Poring over Google maps to figure out the distance from Sankarankovil to Kovilpatti, the name ‘Kazhugumalai’ jumped out. The chance to visit this ancient site, on our way to the station was too good to pass. And that is how we found ourselves rushing over rickety roads, headed to Kazhugumalai, our luggage rocking in the back of our auto!
|Kazhugumalai, with the Murugan Temple in the foreground|
Kazhugumalai (also spelled as Kalugumalai) literally means, ‘mountain of the vultures’. The rocky outcrop does seem to be the kind of place vultures would be seen in, but we didn’t spot any. The stories of the place, however, relate to a vulture from our myths – Sampati, brother of the famed Jatayu, from the Ramayana. It is believed that after the Ramayana war, Sampati comes here to pray for his brother, on the advice of Rama. Time passes, and Muruga, or Subramanya arrives, on his way to slay the demon Surapadman and his brothers. The old story, it seems, is being repeated, and it is now Sampati’s turn to aid the gods. In return, Muruga blesses him, and gives him salvation. Since it was here that a vulture attained salvation, the hill is known as Kazhugumalai. At the foothills is a temple to Muruga, seen here with his peacock. The original shrine, or the garbagriha, is a rock cut cave dating back to the Pandya period. The structure however has been extended over the centuries, and the resulting temple is a beautiful one with many interesting sculptures and subsidiary shrines.
|Kazhugumalai Murugan, flanked by Valli and Devayanai, |
with a saint sitting by his side, probably Arunagirinathar, who sang extensively of Him
While the Kazhugumalai Murugan Temple is the most popular among pilgrims, it is not the most interesting structure here. The hill bears testimony to some amazing sculptural talent, dating back to the 8th and 9th centuries, that too belonging to both, Hindu as well as Jaina traditions!
These rows and rows of Jaina figures are some of the most striking works of Kazhugumalai. I can only show you a small portion, since the ASI official in charge was closing up, and refused to allow me to proceed further. In any case, I might not have been able to manage the steep climb which leads to other, more impressive Jaina figures, located on the higher reaches of the hill.
Jaina art seems to have flourished here during the reign of Parantaka Nedunjadaiya Pandiyan (AD 768-800), according to epigraphic evidence from the sculptures and inscriptions. The carvings have been made in the name of various donors, from carpenters and labourers, to merchants. The loss of Pandya patronage seems to have driven the Jaina Siddhas from the region, and thus put an end to the creation of this remarkable art work on the hill.
On the other hand, is Vettuvan Kovil, on the same hill. The name literally means “Sculptor’s temple”, and it is indeed a marvel of the sculptors’ art. Carved out of a single rock, the similarity to Ellora’s Kailasanatha Temple is unmistakable, and the temple is indeed called, the Ellora of the south.
This beautiful temple is believed to have been built between the 8th and 9th centuries, during Pandya reign. It seems to point towards the transition of royal patronage, from Jaina beliefs to Shaiva beliefs. Sadly, the temple remained unfinished, for unknown reasons.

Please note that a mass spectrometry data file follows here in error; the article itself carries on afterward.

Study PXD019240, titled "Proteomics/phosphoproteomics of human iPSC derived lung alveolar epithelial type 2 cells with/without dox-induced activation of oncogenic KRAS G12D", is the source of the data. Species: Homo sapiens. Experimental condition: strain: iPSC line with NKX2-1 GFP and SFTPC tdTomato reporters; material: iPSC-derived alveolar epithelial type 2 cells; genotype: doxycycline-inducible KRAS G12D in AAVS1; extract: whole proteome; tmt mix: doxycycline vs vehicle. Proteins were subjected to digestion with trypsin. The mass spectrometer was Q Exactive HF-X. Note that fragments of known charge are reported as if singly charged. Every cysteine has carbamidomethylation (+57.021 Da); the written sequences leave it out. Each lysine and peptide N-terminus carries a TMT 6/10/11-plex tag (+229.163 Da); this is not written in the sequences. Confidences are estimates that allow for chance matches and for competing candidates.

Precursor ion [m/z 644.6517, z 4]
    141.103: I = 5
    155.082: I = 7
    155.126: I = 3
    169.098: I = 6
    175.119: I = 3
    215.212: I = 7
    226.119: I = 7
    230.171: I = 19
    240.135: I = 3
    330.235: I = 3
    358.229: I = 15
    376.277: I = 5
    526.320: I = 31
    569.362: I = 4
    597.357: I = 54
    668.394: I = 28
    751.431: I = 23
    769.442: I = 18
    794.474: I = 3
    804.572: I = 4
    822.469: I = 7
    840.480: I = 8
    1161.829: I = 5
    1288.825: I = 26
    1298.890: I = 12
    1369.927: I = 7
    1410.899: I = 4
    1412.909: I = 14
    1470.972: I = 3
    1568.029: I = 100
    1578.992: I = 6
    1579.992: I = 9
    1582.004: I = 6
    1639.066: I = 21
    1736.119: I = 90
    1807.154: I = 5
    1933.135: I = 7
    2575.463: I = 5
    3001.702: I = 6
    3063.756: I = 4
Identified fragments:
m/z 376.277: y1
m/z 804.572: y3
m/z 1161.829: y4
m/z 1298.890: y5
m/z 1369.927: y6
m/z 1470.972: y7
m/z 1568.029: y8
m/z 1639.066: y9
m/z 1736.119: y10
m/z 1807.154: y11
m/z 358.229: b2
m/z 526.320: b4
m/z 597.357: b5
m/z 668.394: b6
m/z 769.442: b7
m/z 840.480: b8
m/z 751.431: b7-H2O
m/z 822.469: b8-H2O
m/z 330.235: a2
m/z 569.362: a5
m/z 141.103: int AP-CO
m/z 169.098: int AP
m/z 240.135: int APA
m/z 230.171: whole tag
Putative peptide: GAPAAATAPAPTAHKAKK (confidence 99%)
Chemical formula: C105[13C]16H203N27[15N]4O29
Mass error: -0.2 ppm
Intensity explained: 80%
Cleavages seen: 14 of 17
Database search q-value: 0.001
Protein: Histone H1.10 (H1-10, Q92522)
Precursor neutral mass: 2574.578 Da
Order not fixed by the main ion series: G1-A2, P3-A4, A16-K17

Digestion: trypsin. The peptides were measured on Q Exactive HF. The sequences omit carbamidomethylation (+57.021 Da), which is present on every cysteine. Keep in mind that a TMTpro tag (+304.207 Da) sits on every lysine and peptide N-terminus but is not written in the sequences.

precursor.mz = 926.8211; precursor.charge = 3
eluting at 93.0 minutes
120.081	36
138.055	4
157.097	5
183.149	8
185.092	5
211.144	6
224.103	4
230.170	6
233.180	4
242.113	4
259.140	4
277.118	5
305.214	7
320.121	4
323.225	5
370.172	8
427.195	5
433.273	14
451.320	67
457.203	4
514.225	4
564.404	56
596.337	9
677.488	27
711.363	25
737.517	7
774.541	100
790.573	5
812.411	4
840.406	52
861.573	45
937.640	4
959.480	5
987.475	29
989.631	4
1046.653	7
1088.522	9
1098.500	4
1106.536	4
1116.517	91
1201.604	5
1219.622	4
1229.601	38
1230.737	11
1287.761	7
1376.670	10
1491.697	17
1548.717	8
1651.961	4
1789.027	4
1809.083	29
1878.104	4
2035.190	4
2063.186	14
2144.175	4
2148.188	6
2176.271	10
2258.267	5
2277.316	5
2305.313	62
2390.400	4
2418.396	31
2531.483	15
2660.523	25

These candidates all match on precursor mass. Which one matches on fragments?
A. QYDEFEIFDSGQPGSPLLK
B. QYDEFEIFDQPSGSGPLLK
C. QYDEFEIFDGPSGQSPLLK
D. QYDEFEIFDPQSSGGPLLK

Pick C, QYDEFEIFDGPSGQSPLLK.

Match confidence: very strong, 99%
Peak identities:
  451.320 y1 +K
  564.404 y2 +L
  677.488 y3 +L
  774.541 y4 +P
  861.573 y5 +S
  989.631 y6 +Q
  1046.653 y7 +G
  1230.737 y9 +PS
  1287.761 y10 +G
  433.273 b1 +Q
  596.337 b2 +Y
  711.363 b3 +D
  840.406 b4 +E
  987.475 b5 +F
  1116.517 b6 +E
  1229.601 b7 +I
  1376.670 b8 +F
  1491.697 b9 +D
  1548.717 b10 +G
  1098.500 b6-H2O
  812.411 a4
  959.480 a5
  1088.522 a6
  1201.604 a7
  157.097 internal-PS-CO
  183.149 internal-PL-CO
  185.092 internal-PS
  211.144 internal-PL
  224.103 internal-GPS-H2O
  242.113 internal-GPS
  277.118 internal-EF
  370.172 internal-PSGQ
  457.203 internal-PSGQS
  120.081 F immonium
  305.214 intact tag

However, even the portion that was completed, and what remains of it, is impressive enough for us to spend hours simply gazing at the variety of sculptures – mostly of Shiva, but also of Vishnu and Brahma.
|Vishnu, seated at ease|
|Brahma, seated on a lotus|
The sheer number of ganas depicted here, and the variety of their postures, is another interesting aspect of this temple.
|a profusion of Ganas|
And the view from the top is truly impressive. It was amazing to see how beautifully sculptors had created this out of solid rock, centuries ago!
The sun was setting as we left, and I couldn’t help thinking what a wonderful ending this was, to our Tirunelveli Temple Run. We had visited so many ancient temples on our trip, yet nothing encapsulated the concept of changing times better than this hillock. It reminded us of the role patronage played in temple building, but above all, it highlighted the deep interconnection between religion and politics, something that is very apparent today. After all, as they say “The more things change, the more they remain the same!”
This brings me to the end of my Tirunelveli Temple Run, and also, my Summertrip 2015 series. The series has run longer than I had imagined, with 11 posts on the Temple Run, and around 45 posts in all. It has been a mammoth task, and I am actually glad it is over! Especially since I am soon headed on another trip… the last one of the year, my Winter Trip 2015!
Follow me on Instagram, Facebook and Twitter, to see where I am now headed to, and join me on my adventures.
Meanwhile, here are quick links to all my posts in the Summertrip series
- The Southern Jaunt
- Our Tirunelveli Temple Run
- Part 1: Introduction and Nellaiappar Temple
- Part 2: Valliyoor, Thirukkurungudi, Kalakkad, Athalanallur
- Part 3: Thiruppudaimarudhur
- Part 4: Sorimuthu Ayyanar Kovil, Mannarkovil, Tenkasi, Kuttralam
- Part 5: Nava Tirupati
- Part 6: Tiruchendur
- Part 7: Nava Kailasam
- Part 8: Karungulam
- Part 9: Sankarankovil
- Part 10: Some Temples around Sankarankovil and thoughts on our disappearing heritage